dot(v, w)
```

Out[17]:

In [18]:

```
cross(v, w)
```

Out[18]:

We've only used numbers as our measure numbers so far, but it is just as easy
to use symbols. We will introduce six symbols for our measure numbers with the
SymPy `symbols`

[`help(symbols) for the documentation`

] function:

In [19]:

```
a1, a2, a3 = symbols('a1 a2 a3')
b1, b2, b3 = symbols('b1 b2 b3')
```

And create two new vectors that are completely symbolic:

In [20]:

```
x = a1 * N.x + a2 * N.y + a3 * N.z
y = b1 * N.x + b2 * N.y + b3 * N.z
```

In [21]:

```
dot(x, y)
```

Out[21]:

In [22]:

```
z = cross(x, y)
z
```

Out[22]:

Numbers and symbols work together seamlessly:

In [23]:

```
dot(v, x)
```

Out[23]:

You can also differentiate a vector with respect to a variable in a reference frame:

In [24]:

```
z.diff(a1, N)
```

Out[24]:

Vectors don't have be defined with respect to just one reference frame. We can
create a new reference frame and orient it with respect to the `N`

frame that
has already been created. We will use the `orient`

method of the new frame to
do a simple rotation through `alpha`

about the `N.x`

axis:

In [25]:

```
A = ReferenceFrame('A')
alpha = symbols('alpha')
A.orient(N, 'Axis', [alpha, N.x])
```

Now the direction cosine matrix with of `A`

with respect to `N`

can be
computed:

In [26]:

```
A.dcm(N)
```

Out[26]:

Now that SymPy knows that `A`

and `N`

are oriented with respect to each other
we can express the vectors that we originally wrote in the `A`

frame:

In [27]:

```
v.express(A)
```

Out[27]:

In [28]:

```
z.express(A)
```

Out[28]:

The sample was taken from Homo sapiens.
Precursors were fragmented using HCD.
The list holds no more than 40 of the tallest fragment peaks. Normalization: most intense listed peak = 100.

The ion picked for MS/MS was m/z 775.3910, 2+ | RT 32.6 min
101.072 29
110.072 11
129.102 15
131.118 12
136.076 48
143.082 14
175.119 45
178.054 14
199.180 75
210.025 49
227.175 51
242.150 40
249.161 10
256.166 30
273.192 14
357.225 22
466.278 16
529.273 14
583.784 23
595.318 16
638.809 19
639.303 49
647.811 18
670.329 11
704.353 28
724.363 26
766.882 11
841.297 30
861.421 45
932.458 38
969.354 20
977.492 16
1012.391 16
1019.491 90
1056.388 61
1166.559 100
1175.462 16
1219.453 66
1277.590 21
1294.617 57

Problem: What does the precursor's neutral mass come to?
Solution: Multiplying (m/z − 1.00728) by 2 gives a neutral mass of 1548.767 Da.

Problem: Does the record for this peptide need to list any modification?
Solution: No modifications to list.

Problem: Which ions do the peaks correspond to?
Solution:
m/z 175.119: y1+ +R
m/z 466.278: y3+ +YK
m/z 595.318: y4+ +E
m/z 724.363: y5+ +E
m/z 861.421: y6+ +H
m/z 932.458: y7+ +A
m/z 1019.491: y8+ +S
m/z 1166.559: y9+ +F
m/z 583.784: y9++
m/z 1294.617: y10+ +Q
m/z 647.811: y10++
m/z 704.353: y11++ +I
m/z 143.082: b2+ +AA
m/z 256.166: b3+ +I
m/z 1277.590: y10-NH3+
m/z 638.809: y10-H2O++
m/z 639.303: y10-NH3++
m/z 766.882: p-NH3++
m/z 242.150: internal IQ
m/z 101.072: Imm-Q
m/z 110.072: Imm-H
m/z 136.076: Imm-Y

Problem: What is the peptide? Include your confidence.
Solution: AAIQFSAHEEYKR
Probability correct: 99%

In dynamics systems, at least some of the relative orientation of reference
frames and vectors are time varying. The mechanics module provides a way to
specify quantities as time varying. Let's define two variables `beta`

and `d`

as
variables which are functions of time:

In [29]:

```
beta, d = dynamicsymbols('beta d')
beta, d
```

Out[29]:

Now we can create a new reference frame that is oriented with respect to the `A`

frame by `beta`

and create a vector in that new frame that is a function of `d`

.
This time we will use the `orientnew`

method of the `A`

frame to create the new
reference frame `B`

:

In [30]:

```
B = A.orientnew('B', 'Axis', (beta, A.y))
```

In [31]:

```
vec = d * B.z
```

We can now compute the angular velocity of the reference frame `B`

with respect
to other reference frames:

In [32]:

```
B.ang_vel_in(N)
```

Out[32]:

This allows us to now differentiate the vector, `vec`

, with respect to time and
a reference frame::

In [33]:

```
vecdot = vec.dt(N)
vecdot
```

Out[33]:

In [34]:

```
vecdot.express(N)
```

Out[34]:

The `dynamicsymbols`

function also allows you to easily create the derivatives of time
varying variables and store them in a variable.

In [35]:

```
theta = dynamicsymbols('theta')
thetad = dynamicsymbols('theta', 1)
theta, thetad
```

Out[35]:

At this point we now have all the tools needed to setup the kinematics for a dynamic system. Let's start with the classic mass spring damper system under the influence of gravity. Go to the next notebook to follow along: https://github.com/PythonDynamics/pydy_examples/tree/master/mass_spring_damper.